If pigeons were as big as polar bears or as glamorous as leopards, there would be considerable growling among the watchdogs of the world's wildlife over the slaughter of the white-crowned pigeon. But the plight of Columba leucocephala has failed to arouse even a sympathetic sniff from those who should be concerned about its extinction. And unless drastic action is taken, extinction looms as a certainty.
The signals are classic: the bird's nesting, breeding and feeding grounds are disappearing at an alarming rate, while widespread and indiscriminate killing continues unchecked. That such signals have not served as red alerts in this era of conservation awareness, if not to ornithologists certainly to sportsmen, is as mystifying as some of the bird's habits.
No one seems really sure of where and how the while-crowned pigeon spends its winters. To date there has never been a full-scale scientific study of the bird's life, and the few scientists who have made private studies over the years are the first to admit that knowledge of the species is woefully inadequate. A handsome creature, the white-crowned pigeon has a snowy headdress, iridescent bronze-green neck feathers, crimson feet and maroon accents on otherwise gray plumage. It is considerably larger than the white-wing and mourning doves, measuring 13 to 14 inches in length and weighing between seven and eight ounces. Its flesh, all dark meat, is sweet-flavored and tender—factors which have enhanced its place on the dinner table at the expense of its longevity.
A bird of the southern islands, the white-crown once ranged in vast Hocks from the Bahamas and the Florida Keys south to the Lesser Antilles, and throughout the West Indies to Mexico and Central America. Today its numbers are drastically reduced and, while it still occurs on many of the islands, the only breeding populations of any significance that remain are in the Dominican Republic, the Florida Keys, the Bahamas and possibly Cuba.
Ornithologist C. J. Maynard, in his The Birds of Eastern North America
(1896), described a nesting colony of white-crowned pigeons typical of the Bahamas at the end of the last century:
"One of the most remarkable sights that I ever witnessed as regards numbers of birds' nests was on one of the Washerwomen Keys off the South shore of Andros. These are small, rocky islets, lying on the barrier reef, and are some 25 feet high. On one of these little keys, which did not contain over an acre of land, there were at least 10,000 nests of the white-headed pigeon. The rocks were mostly covered with a scanty growth of low bushes and with a more luxuriant growth of cacti, and upon both plants and bushes the birds had placed their nests, and some were upon elevated portions of rock, while a few were placed upon the naked ground. So completely covered was the southern and northern portion of the key that the nests were nowhere over two feet apart, and often nearer together than that."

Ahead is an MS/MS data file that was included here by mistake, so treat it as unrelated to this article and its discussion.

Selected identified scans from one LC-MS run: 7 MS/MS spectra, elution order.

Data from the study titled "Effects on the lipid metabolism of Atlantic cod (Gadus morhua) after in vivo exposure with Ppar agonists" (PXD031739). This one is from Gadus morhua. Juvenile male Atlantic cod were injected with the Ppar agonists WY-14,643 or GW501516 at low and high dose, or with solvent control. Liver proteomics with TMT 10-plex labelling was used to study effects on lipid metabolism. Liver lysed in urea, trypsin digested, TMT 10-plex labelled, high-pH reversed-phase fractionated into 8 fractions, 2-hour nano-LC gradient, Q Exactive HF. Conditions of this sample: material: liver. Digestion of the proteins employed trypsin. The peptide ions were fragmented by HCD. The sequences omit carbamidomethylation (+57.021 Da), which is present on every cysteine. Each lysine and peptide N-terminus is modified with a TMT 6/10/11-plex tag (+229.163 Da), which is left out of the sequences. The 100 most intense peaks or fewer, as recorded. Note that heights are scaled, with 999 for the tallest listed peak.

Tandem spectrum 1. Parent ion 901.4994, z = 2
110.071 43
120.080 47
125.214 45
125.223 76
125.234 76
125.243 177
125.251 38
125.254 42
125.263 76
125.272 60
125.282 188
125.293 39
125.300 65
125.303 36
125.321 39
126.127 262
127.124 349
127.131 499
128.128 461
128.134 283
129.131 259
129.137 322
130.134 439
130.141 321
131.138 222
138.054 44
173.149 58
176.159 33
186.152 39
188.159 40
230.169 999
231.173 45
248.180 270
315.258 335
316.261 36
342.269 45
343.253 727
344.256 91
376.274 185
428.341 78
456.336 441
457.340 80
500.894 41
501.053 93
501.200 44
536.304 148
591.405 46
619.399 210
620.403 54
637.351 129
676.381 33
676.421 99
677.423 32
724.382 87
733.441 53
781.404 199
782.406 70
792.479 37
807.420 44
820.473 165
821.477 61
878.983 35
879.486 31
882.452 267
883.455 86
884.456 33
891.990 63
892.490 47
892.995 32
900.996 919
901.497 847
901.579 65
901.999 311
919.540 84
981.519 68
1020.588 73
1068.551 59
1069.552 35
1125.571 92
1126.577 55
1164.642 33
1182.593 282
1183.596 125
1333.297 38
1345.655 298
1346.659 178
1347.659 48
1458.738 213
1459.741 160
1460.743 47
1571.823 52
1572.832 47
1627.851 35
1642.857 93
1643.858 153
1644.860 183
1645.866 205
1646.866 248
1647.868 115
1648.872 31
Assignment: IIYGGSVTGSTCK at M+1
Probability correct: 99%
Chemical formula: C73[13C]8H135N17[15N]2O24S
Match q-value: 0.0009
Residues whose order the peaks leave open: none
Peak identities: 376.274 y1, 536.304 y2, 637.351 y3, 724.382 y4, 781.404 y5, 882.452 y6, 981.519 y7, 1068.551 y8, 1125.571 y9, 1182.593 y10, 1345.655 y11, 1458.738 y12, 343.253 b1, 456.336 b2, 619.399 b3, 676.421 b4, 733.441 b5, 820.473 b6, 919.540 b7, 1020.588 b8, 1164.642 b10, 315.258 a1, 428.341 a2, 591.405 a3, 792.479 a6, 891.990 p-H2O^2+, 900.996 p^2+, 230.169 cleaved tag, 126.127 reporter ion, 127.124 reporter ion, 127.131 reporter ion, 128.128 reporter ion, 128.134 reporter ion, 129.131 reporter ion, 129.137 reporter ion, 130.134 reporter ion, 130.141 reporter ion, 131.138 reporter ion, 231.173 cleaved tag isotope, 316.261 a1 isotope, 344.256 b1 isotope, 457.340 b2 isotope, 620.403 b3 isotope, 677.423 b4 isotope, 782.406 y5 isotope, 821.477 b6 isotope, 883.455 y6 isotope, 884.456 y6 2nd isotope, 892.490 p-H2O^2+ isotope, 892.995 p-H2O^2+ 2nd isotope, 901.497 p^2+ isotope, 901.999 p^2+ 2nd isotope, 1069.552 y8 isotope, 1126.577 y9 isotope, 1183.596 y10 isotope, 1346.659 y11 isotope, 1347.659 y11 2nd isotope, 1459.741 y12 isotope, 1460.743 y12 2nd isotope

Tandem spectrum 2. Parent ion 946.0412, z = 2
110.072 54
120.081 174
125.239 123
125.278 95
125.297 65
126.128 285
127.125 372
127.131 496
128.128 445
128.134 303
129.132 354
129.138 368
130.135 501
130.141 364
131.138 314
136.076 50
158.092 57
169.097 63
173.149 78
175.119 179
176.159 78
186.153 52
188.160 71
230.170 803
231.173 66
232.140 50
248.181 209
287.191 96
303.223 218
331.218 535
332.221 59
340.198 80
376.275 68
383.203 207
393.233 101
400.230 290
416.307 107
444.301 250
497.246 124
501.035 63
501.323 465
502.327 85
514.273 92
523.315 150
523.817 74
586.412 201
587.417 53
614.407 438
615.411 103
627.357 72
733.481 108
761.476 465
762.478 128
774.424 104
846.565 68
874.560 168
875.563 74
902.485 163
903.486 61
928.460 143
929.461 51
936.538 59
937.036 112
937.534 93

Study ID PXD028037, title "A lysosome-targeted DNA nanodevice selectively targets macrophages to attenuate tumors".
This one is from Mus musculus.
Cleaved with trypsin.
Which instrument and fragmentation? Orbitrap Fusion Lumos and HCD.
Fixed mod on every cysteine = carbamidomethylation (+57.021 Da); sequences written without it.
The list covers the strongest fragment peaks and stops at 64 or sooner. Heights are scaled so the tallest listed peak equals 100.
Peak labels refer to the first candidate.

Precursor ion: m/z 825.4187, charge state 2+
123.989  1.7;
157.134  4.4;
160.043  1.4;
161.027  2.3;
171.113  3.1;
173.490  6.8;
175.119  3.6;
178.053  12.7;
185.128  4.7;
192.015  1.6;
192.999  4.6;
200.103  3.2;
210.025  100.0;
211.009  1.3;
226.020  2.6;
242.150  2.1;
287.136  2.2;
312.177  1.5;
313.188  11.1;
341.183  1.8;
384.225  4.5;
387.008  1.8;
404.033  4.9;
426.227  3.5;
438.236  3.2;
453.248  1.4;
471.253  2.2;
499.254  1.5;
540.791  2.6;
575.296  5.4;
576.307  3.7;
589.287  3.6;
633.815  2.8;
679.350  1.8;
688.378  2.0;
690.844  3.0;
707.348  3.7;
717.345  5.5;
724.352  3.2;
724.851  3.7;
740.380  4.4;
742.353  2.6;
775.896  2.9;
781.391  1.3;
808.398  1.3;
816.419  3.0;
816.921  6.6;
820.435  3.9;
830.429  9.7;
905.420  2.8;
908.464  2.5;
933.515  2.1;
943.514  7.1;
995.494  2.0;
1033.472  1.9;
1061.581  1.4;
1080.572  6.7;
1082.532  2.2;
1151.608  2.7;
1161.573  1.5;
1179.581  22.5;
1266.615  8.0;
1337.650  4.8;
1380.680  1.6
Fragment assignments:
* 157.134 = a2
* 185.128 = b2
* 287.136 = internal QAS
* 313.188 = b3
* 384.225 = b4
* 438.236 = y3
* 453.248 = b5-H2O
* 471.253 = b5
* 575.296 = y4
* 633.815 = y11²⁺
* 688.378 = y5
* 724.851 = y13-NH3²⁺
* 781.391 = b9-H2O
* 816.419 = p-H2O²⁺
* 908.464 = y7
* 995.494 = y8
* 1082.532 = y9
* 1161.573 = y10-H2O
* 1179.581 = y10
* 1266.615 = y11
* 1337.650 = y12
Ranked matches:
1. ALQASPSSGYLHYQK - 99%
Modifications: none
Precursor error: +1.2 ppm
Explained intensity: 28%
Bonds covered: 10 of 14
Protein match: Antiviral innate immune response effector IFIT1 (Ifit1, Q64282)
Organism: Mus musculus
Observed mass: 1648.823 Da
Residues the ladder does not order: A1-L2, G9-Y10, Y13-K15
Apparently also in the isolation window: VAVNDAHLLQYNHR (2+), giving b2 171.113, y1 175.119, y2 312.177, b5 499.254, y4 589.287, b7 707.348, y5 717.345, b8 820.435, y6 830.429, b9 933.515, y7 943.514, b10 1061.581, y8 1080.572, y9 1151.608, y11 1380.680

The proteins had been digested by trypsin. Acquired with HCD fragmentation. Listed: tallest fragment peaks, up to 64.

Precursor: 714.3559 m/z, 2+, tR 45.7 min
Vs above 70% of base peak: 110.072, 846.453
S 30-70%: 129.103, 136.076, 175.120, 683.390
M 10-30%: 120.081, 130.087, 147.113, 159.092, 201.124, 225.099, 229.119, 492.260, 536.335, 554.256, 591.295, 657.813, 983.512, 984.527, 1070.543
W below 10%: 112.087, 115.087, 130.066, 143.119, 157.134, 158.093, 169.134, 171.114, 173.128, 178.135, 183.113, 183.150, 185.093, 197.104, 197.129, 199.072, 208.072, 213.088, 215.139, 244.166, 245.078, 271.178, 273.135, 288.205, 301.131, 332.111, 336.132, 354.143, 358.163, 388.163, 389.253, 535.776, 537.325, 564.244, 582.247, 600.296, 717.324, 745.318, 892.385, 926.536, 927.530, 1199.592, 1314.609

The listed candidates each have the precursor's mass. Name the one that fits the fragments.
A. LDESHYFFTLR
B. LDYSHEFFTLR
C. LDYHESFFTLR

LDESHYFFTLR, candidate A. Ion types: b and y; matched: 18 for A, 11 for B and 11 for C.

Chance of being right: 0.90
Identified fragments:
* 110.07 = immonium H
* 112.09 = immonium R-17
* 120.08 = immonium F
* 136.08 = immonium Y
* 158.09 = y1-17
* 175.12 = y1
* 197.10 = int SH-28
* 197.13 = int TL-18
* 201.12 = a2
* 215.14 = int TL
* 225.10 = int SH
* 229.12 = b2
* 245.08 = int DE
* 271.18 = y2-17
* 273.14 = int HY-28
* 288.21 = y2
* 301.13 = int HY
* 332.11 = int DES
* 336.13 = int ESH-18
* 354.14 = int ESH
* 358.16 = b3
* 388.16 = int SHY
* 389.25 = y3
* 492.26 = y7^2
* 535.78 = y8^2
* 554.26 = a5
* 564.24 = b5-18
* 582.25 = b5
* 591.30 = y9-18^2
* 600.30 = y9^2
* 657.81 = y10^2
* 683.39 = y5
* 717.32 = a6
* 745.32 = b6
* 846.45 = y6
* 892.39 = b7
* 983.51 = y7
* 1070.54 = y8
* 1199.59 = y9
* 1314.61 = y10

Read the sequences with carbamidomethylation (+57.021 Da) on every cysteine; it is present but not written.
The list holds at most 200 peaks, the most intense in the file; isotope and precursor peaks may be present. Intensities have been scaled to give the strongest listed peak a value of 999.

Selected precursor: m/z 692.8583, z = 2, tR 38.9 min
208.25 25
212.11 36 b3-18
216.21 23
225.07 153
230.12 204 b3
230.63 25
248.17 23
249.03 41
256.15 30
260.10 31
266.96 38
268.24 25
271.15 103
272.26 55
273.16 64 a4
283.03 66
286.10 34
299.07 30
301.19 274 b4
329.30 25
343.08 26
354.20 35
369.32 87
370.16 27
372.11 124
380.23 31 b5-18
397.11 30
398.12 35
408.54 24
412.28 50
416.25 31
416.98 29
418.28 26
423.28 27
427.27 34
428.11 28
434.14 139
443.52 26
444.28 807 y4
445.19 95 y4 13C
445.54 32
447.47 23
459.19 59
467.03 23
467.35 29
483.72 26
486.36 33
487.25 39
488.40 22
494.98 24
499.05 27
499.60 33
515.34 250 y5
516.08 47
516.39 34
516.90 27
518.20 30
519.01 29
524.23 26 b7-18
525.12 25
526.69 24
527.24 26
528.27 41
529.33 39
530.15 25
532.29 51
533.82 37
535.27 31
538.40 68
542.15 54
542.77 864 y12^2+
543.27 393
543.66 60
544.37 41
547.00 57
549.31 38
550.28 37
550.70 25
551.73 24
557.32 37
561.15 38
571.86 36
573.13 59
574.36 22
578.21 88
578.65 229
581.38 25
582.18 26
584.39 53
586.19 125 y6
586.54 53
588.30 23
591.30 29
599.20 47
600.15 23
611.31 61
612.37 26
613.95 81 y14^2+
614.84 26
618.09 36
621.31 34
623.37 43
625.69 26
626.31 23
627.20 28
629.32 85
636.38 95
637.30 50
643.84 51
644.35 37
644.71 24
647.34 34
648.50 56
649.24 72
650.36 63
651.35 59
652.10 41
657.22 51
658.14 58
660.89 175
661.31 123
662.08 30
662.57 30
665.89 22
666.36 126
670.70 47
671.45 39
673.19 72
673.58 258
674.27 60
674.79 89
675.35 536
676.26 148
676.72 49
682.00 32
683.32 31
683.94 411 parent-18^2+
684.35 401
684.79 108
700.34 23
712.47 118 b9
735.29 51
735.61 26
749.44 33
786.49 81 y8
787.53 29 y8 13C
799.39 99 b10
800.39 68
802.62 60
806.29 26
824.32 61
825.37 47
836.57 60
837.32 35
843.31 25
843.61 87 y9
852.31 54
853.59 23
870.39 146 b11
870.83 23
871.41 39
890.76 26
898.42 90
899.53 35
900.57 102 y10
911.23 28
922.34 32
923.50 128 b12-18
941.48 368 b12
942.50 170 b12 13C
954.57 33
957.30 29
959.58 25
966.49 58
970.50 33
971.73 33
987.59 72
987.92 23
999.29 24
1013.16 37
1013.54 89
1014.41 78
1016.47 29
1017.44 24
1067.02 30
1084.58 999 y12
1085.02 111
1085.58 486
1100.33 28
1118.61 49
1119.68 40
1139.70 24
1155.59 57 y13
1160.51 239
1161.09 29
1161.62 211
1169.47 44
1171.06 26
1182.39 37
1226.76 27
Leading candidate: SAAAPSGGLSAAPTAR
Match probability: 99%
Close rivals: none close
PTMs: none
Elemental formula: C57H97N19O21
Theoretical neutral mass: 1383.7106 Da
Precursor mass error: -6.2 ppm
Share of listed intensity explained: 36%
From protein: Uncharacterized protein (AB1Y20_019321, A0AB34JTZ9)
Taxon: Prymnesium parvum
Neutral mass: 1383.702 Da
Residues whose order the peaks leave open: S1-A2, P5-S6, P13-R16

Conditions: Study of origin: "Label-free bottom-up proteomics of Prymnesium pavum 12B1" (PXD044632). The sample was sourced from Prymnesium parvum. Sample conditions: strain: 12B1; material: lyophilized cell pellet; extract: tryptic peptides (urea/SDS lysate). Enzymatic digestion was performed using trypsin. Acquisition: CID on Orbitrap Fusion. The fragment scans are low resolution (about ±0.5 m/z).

Other noted ornithologists of the past, including J. J. Audubon, Dr. Henry Bryant and P. H. Gosse, all reported observing similar vast breeding colonies in which nests were built on the tops of prickly pears, on the branches of the royal palm, on the upper shoots of mangroves and often on clumps of brush growing in the shallows where the nests hung down almost touching the water.
All took note of the bird's proclivity for nesting on remote keys, in dense concealing brush, factors which have probably contributed to its surviving this long. The bird's basically shy, suspicious nature has doubtless also contributed, but other characteristics have worked against it.
To understand these, it is necessary to review what is known of the white-crown's breeding pattern. The bird principally breeds in summer but may arrive at the nesting grounds as early as April and remain as late as October. The time it spends on the nesting grounds probably depends more upon weather and food conditions than upon the calendar. The number of hatches in a single season also seems dependent upon weather and food, and may be as few as one or as many as four.
Unlike gallinaceous birds such as the pheasant, turkey and grouse, which produce clutches of several eggs, the white-crowned pigeon rarely if ever produces more than two. Studies made by Alexander Sprunt, director of research of the National Audubon Society, and probably the best-informed authority on the species today, indicate that from those eggs a breeding pair produces only about two young a year. Compared with the reproduction of quail, for example, pigeon reproduction is low.